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Comments

  1. Rex Kahrs Member

    It is difficult to argue with the price, as nice as this car looks. These cars drive well, handle pretty well, and the 6 is plenty for a cruiser like this. Two thumbs up.

  2. Fred W.

    Everything depends on the quality of the paint and body, but if it was built as good as it looks in the photos, not a bad price at all.

  3. dirtyharry

    I think a column shift is perfect for this car, don’t cut a hole in floor, it won’t be any faster.

  4. Rocko

    Depending on how it looks underneath, these are usually a bit scaly~ i would say anything under 5k for this beauty would be a good deal. 8 is a bit high, specially with that coluum shift. Nice job.

  5. JW454

    It sounds like a fair deal to me if it looks as good in person. I would have preferred they not cut the dash just to add the aftermarket radio but, otherwise, I’d be happy with it.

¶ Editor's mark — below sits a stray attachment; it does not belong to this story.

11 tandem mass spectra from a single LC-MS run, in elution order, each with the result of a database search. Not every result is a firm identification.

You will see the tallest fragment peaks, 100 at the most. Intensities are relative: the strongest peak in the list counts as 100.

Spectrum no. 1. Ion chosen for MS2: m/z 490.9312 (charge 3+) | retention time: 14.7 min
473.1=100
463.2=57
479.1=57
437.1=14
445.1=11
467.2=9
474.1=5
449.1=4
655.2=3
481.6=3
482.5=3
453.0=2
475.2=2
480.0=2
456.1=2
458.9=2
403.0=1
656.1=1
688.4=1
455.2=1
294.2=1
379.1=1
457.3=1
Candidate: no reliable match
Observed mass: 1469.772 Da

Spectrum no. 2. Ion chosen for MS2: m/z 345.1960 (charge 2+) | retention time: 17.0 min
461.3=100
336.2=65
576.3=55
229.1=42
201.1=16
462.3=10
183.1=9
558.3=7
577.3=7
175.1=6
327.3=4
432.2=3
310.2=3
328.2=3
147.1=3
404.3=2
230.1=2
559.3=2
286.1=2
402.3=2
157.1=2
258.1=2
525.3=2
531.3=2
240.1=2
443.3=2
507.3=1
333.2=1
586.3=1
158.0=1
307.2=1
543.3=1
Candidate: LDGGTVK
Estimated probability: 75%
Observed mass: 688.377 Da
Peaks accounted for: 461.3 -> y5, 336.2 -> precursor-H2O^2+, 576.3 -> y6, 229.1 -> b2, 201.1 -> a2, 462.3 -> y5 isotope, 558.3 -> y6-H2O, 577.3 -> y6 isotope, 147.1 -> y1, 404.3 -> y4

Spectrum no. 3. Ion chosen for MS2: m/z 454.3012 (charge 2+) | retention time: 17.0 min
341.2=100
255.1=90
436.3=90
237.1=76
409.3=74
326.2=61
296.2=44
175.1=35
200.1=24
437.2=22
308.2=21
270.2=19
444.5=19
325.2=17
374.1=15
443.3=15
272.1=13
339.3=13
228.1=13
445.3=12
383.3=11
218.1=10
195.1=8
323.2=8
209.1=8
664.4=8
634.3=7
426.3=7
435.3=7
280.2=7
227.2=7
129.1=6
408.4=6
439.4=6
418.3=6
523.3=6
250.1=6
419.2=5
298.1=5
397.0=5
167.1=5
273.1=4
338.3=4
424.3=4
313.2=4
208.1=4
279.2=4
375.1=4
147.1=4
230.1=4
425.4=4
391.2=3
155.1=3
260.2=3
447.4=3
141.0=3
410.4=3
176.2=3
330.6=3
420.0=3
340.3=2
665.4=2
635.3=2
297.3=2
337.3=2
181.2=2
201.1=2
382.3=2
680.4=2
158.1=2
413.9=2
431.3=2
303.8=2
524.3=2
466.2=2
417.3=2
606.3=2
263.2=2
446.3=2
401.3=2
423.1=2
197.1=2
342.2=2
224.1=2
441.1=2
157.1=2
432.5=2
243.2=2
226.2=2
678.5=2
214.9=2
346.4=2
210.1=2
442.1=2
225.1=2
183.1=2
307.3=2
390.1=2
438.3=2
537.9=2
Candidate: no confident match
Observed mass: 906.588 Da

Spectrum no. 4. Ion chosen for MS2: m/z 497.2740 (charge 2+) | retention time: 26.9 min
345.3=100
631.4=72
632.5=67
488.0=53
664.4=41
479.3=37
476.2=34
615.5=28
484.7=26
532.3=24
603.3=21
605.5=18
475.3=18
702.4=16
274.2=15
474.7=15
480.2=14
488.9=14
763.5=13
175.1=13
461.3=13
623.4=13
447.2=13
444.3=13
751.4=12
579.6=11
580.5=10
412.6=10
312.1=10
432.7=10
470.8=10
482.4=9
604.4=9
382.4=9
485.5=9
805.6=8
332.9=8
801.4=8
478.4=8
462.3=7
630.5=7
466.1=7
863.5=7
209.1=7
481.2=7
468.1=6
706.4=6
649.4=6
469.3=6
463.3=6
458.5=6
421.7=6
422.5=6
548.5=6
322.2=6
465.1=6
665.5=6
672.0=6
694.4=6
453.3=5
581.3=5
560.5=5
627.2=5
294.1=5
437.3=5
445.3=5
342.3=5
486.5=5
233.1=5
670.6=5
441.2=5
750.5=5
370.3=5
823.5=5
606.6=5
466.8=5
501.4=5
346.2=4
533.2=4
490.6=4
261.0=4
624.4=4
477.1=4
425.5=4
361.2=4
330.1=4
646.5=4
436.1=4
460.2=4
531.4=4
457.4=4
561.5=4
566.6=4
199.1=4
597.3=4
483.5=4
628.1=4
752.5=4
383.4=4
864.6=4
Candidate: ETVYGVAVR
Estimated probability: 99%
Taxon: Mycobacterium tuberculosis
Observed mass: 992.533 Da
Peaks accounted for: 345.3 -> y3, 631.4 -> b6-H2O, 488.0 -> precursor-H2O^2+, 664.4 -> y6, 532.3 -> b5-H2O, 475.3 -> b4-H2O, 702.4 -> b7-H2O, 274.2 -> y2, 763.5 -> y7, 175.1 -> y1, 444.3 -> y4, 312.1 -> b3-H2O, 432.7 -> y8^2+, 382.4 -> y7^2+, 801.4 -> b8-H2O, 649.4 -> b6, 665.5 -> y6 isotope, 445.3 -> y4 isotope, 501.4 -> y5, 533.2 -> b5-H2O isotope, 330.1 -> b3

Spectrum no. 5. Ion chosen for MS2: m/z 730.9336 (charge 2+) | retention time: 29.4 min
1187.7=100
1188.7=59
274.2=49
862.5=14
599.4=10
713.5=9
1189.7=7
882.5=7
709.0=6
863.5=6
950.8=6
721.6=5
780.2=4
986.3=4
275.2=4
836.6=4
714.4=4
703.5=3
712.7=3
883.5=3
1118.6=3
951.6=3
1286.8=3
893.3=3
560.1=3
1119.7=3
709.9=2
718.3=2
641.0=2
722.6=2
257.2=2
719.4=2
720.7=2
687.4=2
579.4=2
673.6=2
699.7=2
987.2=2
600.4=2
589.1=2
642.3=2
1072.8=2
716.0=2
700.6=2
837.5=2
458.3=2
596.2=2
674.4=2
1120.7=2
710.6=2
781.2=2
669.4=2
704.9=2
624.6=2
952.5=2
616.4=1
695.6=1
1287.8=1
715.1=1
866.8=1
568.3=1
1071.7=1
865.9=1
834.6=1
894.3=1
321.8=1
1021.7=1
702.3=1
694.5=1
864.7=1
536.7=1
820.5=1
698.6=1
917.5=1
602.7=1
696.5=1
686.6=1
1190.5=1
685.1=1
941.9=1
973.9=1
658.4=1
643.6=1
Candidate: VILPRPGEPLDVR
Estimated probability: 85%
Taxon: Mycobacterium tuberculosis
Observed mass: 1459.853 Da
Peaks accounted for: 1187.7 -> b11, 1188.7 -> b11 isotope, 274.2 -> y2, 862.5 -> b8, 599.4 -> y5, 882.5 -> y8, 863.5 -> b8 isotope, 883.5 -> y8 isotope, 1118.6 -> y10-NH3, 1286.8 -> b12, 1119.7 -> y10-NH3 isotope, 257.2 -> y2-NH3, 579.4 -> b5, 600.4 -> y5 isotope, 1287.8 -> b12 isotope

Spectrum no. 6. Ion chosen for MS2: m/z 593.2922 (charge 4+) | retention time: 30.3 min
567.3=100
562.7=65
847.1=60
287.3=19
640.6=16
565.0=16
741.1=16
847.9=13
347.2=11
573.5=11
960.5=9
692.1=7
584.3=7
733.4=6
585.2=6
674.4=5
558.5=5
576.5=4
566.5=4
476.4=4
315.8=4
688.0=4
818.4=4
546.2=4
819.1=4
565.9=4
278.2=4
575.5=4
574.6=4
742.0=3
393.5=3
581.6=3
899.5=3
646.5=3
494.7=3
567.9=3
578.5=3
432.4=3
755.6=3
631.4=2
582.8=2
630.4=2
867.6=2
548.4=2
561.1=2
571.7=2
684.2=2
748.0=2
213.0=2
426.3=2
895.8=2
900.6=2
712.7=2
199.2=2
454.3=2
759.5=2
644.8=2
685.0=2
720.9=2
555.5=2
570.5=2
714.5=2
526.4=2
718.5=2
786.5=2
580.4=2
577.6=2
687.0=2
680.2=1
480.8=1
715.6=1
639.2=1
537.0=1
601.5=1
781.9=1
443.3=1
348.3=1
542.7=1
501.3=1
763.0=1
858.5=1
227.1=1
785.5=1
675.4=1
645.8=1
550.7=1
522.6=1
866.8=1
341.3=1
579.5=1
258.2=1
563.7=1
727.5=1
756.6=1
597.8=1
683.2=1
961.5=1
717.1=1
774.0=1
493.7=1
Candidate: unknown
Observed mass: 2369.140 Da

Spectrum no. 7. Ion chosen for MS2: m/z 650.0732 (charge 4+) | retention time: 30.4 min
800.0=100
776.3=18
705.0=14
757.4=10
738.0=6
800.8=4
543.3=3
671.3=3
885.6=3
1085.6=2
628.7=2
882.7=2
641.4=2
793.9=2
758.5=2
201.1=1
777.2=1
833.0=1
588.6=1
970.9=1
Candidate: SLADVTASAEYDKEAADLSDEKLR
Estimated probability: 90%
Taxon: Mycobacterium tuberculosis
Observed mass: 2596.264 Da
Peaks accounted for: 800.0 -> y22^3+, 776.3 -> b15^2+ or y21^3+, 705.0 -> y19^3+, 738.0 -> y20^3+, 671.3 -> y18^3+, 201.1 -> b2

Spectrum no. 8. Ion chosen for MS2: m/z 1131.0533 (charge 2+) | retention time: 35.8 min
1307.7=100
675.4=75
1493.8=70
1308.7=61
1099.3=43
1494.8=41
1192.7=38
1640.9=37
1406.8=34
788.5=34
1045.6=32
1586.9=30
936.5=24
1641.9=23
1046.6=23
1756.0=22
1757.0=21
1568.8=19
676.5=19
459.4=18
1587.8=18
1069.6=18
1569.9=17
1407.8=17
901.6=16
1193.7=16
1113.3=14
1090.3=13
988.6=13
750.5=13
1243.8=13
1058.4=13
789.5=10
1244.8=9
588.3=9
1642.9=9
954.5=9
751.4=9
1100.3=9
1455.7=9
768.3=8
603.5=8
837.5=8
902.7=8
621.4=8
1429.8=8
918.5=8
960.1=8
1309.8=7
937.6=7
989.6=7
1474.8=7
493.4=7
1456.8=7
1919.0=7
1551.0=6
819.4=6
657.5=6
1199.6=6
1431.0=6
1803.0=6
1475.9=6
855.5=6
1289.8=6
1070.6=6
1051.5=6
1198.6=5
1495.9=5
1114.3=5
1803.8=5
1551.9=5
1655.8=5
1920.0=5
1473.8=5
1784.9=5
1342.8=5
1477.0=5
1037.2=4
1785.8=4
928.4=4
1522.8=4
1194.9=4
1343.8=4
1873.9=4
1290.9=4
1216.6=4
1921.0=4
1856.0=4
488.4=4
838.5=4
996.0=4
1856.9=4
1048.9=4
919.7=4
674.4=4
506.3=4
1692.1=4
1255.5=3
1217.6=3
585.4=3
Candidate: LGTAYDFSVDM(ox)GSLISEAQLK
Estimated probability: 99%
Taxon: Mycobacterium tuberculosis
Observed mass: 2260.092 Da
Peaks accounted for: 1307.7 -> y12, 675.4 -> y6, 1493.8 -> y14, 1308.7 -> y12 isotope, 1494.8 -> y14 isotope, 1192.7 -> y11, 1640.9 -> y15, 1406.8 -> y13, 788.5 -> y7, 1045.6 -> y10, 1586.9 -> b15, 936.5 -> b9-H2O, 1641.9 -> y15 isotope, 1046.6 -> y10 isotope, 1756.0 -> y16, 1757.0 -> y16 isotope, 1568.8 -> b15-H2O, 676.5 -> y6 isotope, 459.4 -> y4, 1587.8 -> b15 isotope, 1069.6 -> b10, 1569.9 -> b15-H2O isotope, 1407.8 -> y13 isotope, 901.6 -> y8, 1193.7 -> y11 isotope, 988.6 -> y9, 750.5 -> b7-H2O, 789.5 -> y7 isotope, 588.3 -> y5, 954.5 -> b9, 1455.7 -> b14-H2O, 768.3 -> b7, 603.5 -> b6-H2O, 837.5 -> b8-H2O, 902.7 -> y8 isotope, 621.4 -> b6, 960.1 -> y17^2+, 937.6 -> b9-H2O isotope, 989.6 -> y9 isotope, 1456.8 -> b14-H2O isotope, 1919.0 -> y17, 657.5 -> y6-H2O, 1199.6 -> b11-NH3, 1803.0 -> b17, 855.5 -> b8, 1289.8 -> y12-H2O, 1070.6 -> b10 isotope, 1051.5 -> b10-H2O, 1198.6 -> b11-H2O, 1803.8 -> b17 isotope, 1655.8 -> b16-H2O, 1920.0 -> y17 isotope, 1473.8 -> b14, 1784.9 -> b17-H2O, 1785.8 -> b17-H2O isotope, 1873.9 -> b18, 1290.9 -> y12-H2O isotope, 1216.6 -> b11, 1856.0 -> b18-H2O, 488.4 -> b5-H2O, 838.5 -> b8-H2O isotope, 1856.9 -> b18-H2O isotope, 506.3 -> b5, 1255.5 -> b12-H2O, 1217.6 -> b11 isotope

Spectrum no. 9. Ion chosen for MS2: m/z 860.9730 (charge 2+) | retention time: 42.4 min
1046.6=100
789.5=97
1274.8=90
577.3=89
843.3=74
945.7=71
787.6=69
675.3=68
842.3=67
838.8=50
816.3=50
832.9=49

6. Joe Haska

    I think it is absolutely worth it. These are great cars, I had a 65 convertible with the V-8, and sold it for $8500, and that was at least 10 or 15 years ago. I recently, last week, sold a 67 Mustang, twin to this car, red convertible, 6 cylinder , auto for $18,000, was a very nice car. But I think this car would be just as much fun and 10 grand less. These two cars are perfect for what they are: A bright red vintage convertible to drive and enjoy, and not spend a fortune on.

  7. Ed P

    I learned to drive on a ‘three on the tree’. I never found it to be difficult and I actually prefer that for a tree speed transmission. I think this Valiant would be fun to drive.

  8. David Frank David Frank Member

    Thanks Josh for a great writeup. While not the most popular car, many of us would love to own this. Some folks like to be one of the crowd, one of those folks with a red mustang, tri-fives and such. Some of us don’t mind being a bit different and love driving something unique. Some even prefer it. That’s one of the things that makes barnfinds such a fun and interesting site. Many of us would actually prefer this valiant little drop top to a humdrum Chevy or Ford. Many love their muscle cars. Some of us even like creaky old prewar cars. Mostly, we love cars and love loving cars whatever the heck they are.